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Buffalo Business First

Boasting Buffalo: Space Matters to Michael Bonitatibus

August 14, 2019

Boasting Buffalo: Space matters to Michael Bonitatibus, by Allissa Kline

Ask Michael Bonitatibus what Millington Lockwood Inc. does and he’ll probably tell you what it doesn’t do.

“It’s a strange way to answer the question, but we don’t (just) sell furniture,” said Bonitatibus, president and CEO. “We really try to understand what our customers need and what they want. We try to activate the space and floor plate because every space has a story.”

Bonitatibus, 61, grew up in Lackawanna and was hired as a salesman at Millington Lockwood in his 20s. Three years passed and he took a sales job at Herman Miller Corp., an office furniture manufacturer in Michigan.

Herman Miller eventually sent him to Boston for three years. Tired of the commute and anticipating a job relocation, he came back to Buffalo with a plan to acquire Millington Lockwood over a multi-year period. The sale was completed in 2002. The company since has grown from 23 employees and approximately $8 million in sales to a 75-person workforce with sales of $35 million.

Bonitatibus is the sixth owner of the 135-year-old company. The Genesee Street office is located across from Buffalo Niagara International Airport.

You were supposed to be a teacher. How did you end up in office design? When I got out of college, the economy was a lot different than it is now. Districts were laying people off and there were no teaching jobs in Western New York. I was able to get a job in Texas, which I did take. The starting salary was $10,200. But it was a boom time down there and the cost of living was expensive, so I came back. I had a minor in economics (from SUNY Buffalo State) so I said, “I’m going to try this business thing.” I interviewed at Millington Lockwood and got a job in business development as a salesman.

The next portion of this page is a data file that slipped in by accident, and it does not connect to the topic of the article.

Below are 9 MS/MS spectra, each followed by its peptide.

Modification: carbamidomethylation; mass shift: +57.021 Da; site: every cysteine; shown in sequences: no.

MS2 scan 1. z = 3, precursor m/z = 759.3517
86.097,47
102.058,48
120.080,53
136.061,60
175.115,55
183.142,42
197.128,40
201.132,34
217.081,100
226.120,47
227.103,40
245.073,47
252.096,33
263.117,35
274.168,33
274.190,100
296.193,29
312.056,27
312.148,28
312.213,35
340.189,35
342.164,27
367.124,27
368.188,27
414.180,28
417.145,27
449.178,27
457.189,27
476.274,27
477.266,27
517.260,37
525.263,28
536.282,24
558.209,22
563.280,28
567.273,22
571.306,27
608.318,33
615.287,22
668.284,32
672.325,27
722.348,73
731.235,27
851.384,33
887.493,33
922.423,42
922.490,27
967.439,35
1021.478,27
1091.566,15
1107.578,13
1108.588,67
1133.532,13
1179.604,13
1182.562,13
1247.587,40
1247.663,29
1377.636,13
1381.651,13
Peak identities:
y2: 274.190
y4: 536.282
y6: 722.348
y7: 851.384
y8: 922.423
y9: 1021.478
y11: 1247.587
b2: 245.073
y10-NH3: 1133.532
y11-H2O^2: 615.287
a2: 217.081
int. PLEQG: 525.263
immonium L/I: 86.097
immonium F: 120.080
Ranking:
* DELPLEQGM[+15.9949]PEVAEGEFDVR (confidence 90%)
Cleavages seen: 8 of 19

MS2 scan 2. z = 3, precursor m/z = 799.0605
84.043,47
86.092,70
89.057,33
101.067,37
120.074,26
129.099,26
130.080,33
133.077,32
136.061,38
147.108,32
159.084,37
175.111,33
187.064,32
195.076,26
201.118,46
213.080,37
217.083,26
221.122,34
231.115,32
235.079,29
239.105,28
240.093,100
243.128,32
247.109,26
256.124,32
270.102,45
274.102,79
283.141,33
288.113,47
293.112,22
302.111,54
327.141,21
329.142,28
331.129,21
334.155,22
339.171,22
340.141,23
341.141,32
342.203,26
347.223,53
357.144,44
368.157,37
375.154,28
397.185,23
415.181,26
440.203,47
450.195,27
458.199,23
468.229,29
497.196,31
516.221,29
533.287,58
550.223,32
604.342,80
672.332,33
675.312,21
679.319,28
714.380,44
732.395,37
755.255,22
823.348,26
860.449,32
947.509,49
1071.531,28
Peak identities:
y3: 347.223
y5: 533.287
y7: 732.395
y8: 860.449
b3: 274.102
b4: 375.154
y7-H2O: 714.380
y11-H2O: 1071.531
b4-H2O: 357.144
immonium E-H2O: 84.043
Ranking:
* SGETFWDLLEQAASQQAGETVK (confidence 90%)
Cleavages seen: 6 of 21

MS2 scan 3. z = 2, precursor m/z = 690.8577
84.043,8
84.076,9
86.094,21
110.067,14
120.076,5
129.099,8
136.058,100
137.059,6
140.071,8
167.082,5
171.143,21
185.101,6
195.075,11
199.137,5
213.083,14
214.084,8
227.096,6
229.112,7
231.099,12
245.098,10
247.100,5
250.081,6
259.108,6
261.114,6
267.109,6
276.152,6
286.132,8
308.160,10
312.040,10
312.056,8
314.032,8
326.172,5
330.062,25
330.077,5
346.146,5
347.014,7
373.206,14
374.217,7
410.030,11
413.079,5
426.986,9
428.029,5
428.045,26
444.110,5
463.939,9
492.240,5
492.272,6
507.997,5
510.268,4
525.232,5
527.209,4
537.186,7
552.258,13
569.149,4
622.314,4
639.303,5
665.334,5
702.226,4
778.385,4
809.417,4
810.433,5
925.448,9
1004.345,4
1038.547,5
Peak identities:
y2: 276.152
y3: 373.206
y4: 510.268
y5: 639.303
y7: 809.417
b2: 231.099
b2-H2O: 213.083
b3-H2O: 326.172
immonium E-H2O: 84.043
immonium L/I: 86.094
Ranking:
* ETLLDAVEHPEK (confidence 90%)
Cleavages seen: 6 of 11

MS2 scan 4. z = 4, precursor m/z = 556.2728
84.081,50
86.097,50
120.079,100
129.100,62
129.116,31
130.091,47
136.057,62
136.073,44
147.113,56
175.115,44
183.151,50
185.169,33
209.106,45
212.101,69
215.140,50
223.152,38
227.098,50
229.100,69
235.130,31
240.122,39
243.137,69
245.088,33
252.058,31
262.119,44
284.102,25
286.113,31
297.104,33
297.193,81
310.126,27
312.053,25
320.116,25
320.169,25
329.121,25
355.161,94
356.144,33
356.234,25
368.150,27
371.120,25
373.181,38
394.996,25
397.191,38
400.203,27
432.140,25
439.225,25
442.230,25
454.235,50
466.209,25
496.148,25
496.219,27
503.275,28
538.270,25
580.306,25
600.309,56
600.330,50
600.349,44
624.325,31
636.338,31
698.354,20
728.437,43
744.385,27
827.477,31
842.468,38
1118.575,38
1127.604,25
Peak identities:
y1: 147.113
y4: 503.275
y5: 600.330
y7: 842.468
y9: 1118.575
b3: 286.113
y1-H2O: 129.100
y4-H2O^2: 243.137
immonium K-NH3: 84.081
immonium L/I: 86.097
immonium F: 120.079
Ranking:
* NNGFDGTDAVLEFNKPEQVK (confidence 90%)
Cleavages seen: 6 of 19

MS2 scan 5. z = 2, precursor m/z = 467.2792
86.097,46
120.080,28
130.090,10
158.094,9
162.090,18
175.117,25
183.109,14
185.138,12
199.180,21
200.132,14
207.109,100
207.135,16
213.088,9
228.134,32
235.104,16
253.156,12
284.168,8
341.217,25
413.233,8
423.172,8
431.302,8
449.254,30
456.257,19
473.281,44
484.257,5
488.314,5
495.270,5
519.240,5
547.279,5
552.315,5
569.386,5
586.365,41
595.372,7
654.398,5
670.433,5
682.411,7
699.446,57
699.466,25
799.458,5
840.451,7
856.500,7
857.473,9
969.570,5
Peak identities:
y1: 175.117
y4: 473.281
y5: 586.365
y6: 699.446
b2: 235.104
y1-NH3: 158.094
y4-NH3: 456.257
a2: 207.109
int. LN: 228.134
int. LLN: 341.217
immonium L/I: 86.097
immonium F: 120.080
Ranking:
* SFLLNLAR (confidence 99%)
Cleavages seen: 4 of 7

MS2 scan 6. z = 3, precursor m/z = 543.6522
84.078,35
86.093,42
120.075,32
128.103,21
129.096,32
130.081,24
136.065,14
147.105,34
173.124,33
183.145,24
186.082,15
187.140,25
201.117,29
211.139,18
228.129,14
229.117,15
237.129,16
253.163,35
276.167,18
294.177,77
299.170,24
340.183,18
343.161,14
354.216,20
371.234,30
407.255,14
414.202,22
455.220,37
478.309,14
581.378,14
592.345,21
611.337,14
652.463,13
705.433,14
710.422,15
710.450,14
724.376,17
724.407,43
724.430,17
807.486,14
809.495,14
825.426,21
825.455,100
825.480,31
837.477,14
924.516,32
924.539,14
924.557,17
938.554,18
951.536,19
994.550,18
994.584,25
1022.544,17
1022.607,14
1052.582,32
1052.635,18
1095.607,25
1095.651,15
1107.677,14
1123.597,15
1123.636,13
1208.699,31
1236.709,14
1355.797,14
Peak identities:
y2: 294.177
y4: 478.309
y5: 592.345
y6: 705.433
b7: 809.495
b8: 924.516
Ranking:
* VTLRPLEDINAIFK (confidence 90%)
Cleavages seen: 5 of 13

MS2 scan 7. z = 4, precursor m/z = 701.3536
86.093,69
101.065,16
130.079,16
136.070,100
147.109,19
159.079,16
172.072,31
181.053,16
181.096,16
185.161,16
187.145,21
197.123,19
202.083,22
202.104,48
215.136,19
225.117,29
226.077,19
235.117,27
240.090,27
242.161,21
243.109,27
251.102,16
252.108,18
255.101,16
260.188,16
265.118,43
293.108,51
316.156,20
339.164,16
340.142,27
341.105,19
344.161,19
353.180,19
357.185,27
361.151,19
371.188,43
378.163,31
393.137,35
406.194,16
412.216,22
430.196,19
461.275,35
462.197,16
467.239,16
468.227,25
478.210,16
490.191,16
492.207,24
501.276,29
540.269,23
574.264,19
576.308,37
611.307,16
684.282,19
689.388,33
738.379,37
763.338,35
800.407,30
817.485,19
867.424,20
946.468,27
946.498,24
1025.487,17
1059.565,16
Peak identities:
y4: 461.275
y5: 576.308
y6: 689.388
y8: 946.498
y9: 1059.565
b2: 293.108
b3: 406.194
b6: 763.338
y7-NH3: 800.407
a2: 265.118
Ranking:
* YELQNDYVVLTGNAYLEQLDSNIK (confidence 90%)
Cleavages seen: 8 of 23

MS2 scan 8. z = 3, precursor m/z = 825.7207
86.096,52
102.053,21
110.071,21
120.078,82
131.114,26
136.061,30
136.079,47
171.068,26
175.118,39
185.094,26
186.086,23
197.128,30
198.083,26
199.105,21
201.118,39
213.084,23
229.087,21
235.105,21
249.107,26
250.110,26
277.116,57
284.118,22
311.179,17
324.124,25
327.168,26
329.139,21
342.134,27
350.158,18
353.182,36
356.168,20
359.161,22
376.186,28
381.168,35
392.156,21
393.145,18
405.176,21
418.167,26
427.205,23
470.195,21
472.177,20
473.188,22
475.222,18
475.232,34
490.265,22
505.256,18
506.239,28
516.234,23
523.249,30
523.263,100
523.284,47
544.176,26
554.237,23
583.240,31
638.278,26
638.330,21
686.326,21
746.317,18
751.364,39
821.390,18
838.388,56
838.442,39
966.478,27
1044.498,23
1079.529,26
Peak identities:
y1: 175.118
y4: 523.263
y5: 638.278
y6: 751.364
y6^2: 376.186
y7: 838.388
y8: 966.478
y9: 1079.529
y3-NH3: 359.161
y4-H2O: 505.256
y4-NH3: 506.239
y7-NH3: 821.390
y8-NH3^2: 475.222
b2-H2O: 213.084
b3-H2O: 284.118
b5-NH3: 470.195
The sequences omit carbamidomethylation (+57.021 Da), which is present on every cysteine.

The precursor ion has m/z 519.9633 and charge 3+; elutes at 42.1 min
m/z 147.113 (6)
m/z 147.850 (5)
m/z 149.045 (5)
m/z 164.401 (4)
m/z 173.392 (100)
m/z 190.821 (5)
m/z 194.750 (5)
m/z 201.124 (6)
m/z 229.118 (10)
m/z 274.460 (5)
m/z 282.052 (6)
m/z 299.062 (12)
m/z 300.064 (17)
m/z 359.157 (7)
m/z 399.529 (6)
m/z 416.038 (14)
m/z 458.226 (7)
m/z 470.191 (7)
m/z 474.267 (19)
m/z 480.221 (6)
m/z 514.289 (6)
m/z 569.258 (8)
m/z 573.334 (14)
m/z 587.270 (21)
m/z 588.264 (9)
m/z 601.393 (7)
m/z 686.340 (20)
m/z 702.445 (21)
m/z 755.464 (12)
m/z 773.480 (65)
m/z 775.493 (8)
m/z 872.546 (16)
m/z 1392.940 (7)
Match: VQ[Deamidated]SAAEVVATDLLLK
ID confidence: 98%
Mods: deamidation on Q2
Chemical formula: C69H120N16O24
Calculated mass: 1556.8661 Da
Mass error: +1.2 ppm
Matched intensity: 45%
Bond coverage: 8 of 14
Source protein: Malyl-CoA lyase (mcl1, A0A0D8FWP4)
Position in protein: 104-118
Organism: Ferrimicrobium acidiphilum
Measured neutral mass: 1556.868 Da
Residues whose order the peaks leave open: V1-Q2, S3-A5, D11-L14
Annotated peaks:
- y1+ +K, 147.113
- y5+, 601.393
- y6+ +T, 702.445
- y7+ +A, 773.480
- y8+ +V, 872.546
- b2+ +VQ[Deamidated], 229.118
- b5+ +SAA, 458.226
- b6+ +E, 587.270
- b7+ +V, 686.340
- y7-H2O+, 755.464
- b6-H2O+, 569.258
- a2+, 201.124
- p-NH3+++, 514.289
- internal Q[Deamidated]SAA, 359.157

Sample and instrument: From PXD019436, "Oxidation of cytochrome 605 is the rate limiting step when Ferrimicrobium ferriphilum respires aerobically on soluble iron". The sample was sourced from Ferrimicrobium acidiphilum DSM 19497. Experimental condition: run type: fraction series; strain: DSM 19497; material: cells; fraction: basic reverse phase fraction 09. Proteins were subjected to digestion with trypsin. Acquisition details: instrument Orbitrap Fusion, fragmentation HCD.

You worked in Boston during your eight-year tenure at Herman Miller. Why did you come back to Buffalo? Boston was a tough place to work. There was a quality of life I was forced to deal with because of the traffic and size of the community. I was 29 when I moved there and I had two children with me. So going there and not knowing a lot of people, it was much more difficult than the friendly Buffalo feeling we all talk about. And it was important to me to be close to family and have a sense of neighborhood. Herman Miller was already talking about my next move, but I didn’t want to be a transient; I didn’t want to be on the corporate carousel. I came back to work for (former Millington Lockwood owner) Kevin McNamara. He and I put a plan together for me to buy the business and 10 years later I took ownership.

How did you grow the company? When I bought the company, we were focused on the mid to upper part of the market. But we started to bring in products with price points that were a little bit less. We also acquired a company in 2006 that sold pre-owned and refurbished furniture. Then we added another product line that helps us design interior spaces that are totally customizable and show up in 30 days, so we can build better, cheaper and faster. We also have some really good people here, people who have been with us for a long time, and I think that speaks to the fact that we’re a good place to work.

There’s a lot of development underway in this region. How does Millington Lockwood benefit? I have to say the (economic) pie used to be very stagnant and competitors used to fight over the same slice of pie. So I think what’s happening now is truly energizing. It’s not like there’s one silver bullet or one big company driving it. We are seeing movement in all sorts of sectors and also in small business. I can’t tell you the number of small businesses coming to us because they’re growing. So we are a good barometer of the economy. When those kinds of companies come to us, you know things are going well.